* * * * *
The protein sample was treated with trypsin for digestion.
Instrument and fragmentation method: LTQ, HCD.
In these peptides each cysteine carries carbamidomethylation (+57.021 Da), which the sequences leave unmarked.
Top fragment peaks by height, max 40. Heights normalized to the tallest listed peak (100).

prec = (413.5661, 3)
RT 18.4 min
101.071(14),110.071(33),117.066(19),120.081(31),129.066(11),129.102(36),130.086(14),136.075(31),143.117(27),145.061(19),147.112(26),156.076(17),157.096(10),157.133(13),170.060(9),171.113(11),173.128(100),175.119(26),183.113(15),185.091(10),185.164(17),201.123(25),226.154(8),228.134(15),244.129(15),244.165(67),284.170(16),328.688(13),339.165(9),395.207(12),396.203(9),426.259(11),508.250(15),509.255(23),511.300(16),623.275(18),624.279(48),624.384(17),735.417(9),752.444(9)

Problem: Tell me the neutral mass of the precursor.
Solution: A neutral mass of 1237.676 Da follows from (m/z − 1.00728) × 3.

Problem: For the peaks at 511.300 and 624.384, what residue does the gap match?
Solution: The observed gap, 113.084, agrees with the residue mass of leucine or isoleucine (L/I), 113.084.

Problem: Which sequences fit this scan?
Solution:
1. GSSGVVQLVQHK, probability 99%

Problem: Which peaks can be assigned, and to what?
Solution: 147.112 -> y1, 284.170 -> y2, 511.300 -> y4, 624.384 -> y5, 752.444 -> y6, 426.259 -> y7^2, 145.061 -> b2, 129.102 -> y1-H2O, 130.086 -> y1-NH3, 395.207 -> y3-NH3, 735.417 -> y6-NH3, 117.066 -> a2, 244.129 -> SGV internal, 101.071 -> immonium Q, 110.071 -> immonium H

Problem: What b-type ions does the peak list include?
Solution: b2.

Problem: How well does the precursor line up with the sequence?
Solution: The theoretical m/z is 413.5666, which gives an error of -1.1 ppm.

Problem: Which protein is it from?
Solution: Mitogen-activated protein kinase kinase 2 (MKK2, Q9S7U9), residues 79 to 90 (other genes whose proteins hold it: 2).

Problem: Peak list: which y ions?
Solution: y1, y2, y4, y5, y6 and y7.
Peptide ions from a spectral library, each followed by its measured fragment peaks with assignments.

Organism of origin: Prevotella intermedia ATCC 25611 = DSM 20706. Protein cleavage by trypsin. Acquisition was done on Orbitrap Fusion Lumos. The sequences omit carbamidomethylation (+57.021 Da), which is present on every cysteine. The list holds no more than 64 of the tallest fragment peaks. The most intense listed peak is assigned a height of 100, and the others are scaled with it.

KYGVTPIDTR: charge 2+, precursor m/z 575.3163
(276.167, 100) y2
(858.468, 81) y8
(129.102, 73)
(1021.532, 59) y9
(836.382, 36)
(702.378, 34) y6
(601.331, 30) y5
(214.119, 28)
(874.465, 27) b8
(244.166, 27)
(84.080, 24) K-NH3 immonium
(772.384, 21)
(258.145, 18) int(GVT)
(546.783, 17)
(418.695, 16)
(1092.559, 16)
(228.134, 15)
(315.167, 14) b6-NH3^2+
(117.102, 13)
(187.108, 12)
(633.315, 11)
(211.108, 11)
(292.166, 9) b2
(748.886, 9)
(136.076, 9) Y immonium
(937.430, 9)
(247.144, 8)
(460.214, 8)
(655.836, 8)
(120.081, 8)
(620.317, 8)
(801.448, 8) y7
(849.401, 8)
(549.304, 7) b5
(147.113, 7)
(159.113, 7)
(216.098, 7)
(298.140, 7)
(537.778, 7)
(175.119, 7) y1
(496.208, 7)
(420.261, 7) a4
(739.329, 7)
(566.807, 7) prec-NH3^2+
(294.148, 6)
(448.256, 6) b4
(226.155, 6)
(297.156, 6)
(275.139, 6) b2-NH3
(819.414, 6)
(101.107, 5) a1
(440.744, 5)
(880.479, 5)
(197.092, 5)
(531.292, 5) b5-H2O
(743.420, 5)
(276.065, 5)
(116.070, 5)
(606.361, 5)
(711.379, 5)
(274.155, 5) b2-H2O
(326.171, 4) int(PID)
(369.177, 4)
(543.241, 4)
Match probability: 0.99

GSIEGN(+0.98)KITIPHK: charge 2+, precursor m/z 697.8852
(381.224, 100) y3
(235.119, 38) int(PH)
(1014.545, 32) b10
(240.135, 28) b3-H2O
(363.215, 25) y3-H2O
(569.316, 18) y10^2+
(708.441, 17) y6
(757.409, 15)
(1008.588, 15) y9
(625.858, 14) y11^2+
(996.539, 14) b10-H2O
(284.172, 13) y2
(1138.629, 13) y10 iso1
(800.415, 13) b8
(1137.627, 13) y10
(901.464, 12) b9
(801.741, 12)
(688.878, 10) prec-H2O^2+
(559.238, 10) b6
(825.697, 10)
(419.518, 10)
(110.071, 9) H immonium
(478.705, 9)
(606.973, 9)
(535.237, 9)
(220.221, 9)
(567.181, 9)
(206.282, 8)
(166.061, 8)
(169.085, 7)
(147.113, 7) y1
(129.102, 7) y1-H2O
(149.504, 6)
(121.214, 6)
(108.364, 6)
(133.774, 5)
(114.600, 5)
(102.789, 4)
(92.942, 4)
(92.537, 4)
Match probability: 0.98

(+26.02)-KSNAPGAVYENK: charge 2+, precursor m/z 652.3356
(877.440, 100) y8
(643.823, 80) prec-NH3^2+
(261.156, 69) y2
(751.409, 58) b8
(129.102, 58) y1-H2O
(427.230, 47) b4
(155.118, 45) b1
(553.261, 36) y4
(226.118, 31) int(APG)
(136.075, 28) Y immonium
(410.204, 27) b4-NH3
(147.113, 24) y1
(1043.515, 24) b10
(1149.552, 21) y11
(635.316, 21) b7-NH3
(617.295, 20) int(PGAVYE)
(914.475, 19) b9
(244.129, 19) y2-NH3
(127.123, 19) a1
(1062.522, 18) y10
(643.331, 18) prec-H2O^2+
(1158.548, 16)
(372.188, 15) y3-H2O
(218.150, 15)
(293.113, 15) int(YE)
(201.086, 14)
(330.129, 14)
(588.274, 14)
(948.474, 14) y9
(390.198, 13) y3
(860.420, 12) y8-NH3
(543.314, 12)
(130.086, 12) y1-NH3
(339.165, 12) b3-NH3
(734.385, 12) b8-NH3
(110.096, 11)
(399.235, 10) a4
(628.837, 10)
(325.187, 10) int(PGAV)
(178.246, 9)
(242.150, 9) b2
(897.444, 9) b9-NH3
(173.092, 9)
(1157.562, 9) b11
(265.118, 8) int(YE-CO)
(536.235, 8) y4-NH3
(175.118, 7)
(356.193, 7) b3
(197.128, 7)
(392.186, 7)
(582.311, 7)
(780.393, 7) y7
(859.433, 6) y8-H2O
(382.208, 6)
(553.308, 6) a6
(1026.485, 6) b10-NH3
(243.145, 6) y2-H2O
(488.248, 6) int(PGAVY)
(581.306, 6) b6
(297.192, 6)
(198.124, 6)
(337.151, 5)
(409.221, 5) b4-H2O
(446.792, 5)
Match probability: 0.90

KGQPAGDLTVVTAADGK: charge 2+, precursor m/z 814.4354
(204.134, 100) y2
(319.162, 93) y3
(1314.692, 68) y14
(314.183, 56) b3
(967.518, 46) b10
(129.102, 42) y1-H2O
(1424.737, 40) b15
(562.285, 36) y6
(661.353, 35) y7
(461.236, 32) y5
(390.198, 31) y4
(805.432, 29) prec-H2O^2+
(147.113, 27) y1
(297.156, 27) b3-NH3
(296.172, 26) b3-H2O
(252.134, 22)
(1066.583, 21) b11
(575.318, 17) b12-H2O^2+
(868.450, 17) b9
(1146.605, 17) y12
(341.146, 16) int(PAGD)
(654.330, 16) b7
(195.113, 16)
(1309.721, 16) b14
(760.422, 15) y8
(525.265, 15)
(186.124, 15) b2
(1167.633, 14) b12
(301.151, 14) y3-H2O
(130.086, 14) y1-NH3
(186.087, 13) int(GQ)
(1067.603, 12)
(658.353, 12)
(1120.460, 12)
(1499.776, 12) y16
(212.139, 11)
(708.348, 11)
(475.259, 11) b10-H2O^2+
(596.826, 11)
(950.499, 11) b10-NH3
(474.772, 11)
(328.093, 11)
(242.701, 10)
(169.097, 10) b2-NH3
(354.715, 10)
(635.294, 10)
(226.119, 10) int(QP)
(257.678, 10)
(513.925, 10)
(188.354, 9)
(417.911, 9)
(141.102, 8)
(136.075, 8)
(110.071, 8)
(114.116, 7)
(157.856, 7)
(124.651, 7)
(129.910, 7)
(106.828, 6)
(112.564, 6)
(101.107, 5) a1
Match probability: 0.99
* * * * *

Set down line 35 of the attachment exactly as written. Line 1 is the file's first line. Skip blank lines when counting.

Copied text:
(214.119, 28)